By C. Todd Lopez
WASHINGTON (Dec. 02, 2015) -- Nearly every operation the Army engages in now requires, to some degree, joint, interagency, intergovernmental and international partnerships. For officers who want to excel in that type of environment, the Army offers a fellowship program through the Command and General Staff College, or CGSC.
The Army's CGSC Interagency Fellowship Program accepts majors and lieutenant colonels that have achieved military education level 4 and have already filled key and developmental assignments. The deadline for applying is Dec. 30.
"Everybody knows that nobody is going to operate in the future in isolation," said Tim O'Hagan, Command and General Staff College's Interagency program manager on Fort Leavenworth, Kansas. "This opportunity provides a very in-depth foundation of how our partner agencies work, so we are better able to collaborate in the future."
The Army needs 50 officers, from all branches, to participate in the program, and those interested can apply for the fellowship by completing the instructions in Milper Message 15-221.
Officers who are accepted into the fellowship will make a permanent change of station to Washington, D.C., in July 2016, will sign in on Fort Belvoir, Virginia, and will begin work at their agency in August. They will fill 10- to 12-month assignments at one of 28 interagency partners in Washington, D.C., including the Department of State, Customs and Border Patrol, Federal Emergency Management Agency, Central Intelligence Agency and the U.S. Marshals Service.
The goal of the fellowship is to provide officers who participate with a broadening experience at operational and strategic level within the National Capital Region, O'Hagan said.
"They get to understand the process, culture, capability limitations, and how that partner agency interacts internally and how it interacts with the broader interagency community, specifically the Army and DOD," O'Hagan said.
When those officers return to their Army units, they can "cross-pollinate that experience and that knowledge to the larger force," O'Hagan said.
Once officers complete the fellowship, O'Hagan said, the Army will take note of it so they can call on them again in the future.
"There is a coding that Human Resources Command puts on their Officer Record Brief so if we need specific expertise in that partner agency, we know where to get it," he said.
Col. Chuck Rush, an infantry officer who now works as an Army planner with the Office of the Chief of Staff of the Army, participated in the fellowship in 2009 and worked at the Department of State, or DOS.
"I helped coordinate interagency policy, specifically I worked Afghan national security forces, and counter-terrorism issues as they applied to Afghanistan, but working for the State Department, and how they view things," Rush said.
Rush said while working at DOS, he got a broader view of how different government agencies work together, and how they make decisions.
"I learned about how other aspects of government works and makes decisions," he said. "In particular, how the senior political leadership across D.C. works to try to achieve - in this case it was during 2009, it was the strategic review for what we were going to do in Afghanistan after President [Barack] Obama was elected. So I really learned different aspects of how the State Department worked, how Congress worked, and how [the] State [Department] worked with other agencies within the government to try to get consensus on strategic decisions."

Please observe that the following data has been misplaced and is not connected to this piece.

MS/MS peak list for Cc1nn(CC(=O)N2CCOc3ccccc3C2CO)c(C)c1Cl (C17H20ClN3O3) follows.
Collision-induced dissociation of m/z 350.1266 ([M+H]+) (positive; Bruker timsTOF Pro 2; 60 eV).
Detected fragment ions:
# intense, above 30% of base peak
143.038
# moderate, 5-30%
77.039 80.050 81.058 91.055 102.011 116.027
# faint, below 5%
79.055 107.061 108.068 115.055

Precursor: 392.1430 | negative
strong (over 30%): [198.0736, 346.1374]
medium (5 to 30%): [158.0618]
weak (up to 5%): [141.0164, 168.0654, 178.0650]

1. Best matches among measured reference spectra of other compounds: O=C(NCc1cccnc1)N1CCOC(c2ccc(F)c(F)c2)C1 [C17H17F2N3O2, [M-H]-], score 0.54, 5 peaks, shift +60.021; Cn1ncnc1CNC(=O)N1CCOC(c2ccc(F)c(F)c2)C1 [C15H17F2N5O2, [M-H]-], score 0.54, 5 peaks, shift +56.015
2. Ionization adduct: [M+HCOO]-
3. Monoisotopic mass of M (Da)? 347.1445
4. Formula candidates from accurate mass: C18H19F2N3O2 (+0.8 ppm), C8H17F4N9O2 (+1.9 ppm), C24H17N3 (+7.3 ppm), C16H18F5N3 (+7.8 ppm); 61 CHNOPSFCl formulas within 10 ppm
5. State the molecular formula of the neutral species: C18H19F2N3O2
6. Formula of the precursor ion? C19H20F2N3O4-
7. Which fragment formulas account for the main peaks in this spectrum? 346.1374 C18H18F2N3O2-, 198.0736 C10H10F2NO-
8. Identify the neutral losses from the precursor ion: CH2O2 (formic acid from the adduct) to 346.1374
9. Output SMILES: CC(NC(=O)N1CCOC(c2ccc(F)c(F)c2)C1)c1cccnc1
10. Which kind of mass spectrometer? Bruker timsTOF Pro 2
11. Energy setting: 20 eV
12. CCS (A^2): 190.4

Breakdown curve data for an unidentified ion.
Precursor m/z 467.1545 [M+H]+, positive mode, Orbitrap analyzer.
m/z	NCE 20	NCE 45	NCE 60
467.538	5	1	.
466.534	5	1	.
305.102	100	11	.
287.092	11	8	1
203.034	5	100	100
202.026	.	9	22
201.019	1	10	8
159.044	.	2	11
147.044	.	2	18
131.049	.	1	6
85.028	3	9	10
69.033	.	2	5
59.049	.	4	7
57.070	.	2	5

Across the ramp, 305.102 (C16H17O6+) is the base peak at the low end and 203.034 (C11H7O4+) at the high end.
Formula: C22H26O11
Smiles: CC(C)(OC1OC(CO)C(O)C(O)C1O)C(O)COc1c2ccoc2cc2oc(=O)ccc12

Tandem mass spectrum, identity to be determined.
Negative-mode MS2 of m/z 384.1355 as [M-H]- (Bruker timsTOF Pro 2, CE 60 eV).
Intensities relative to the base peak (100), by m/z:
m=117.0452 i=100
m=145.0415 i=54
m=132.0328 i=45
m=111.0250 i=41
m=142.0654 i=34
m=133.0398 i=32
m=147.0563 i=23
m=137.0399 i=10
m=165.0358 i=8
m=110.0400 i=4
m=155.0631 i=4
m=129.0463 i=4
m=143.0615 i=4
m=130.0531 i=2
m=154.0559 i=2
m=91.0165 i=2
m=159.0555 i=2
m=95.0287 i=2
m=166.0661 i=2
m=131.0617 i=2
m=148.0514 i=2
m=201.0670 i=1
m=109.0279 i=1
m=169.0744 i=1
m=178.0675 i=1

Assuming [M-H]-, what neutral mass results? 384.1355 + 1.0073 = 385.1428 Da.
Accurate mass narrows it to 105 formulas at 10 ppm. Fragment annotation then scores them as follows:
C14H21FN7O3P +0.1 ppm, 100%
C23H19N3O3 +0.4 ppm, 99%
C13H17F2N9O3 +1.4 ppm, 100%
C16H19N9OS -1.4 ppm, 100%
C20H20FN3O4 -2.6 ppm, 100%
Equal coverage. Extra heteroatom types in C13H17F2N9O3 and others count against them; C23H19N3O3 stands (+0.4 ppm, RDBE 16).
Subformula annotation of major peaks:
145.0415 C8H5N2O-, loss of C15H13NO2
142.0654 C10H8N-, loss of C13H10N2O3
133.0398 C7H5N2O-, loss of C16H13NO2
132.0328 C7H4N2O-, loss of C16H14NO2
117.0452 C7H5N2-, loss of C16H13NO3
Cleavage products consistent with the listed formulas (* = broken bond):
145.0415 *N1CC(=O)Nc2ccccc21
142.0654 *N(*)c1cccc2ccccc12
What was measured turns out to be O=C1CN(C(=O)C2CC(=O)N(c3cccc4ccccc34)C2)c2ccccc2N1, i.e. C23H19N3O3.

Rush is a 1995 graduate of the U.S. Military Academy at West Point, New York. He's served in Italy, and on Fort Hood, Texas. He commanded a battalion on Fort Carson, Colorado, and worked as an operations research analyst on Fort Leavenworth, Kansas, and Fort Belvoir. Rush has also deployed three times, twice to Iraq, for a year each, and once to Afghanistan in 2012 as a battalion commander.
Rush said the fellowship he participated in helped better prepare him for Afghanistan.
"And I think that experience was helpful to understand how the strategy was formulated and where I fit in that role when I deployed to Afghanistan in 2012. It's helped give me skill sets to reach across organizational lines," he said. "It helped me to work with other people who, while they are trying to achieve the same goals, they go about it in different ways, depending on how their organization operates. I think the fellowship helped set me up for that."
For officers considering participation in the fellowship, Rush said that the fellowship prepared him to be exactly what the Army needs.
"The Army is looking for and needs officers with a broad range of experiences - some of those experiences that span beyond military experience," he said. "More and more we find ourselves in deployment situations where we work with many other agencies, many other international partners. Having an understanding of how to work with people that are not from your organization is a valuable experience."
There are 28 agency partners participating in the fellowship program:
- Office of Management & Budget
- Department of State
- Department of Transportation
- Drug Enforcement Administration
- Department of Homeland Security
- Federal Emergency Management Agency
- Customs and Border Protection
- Department of Agriculture
- National Counter-Terrorism Center
- Central Intelligence Agency
- National Geospatial-Intelligence Agency
- Defense Threat Reduction Agency
- National Security Agency
- Department of Labor/vets
- U.S. Agency for International Development
- Department of Veterans Affairs
- Office of the Director, National Intelligence
- Defense Logistics Agency
- Federal Aviation Administration
- U.S. Marshals Service
- Bureau of Alcohol, Tobacco, Firearms/Explosives
- Defense Intelligence Agency
- Federal Bureau of Investigation
- Department of Commerce
- Department of Energy
- Department of Justice, main
- Department of Treasury
- Defense Advanced Research Projects Agency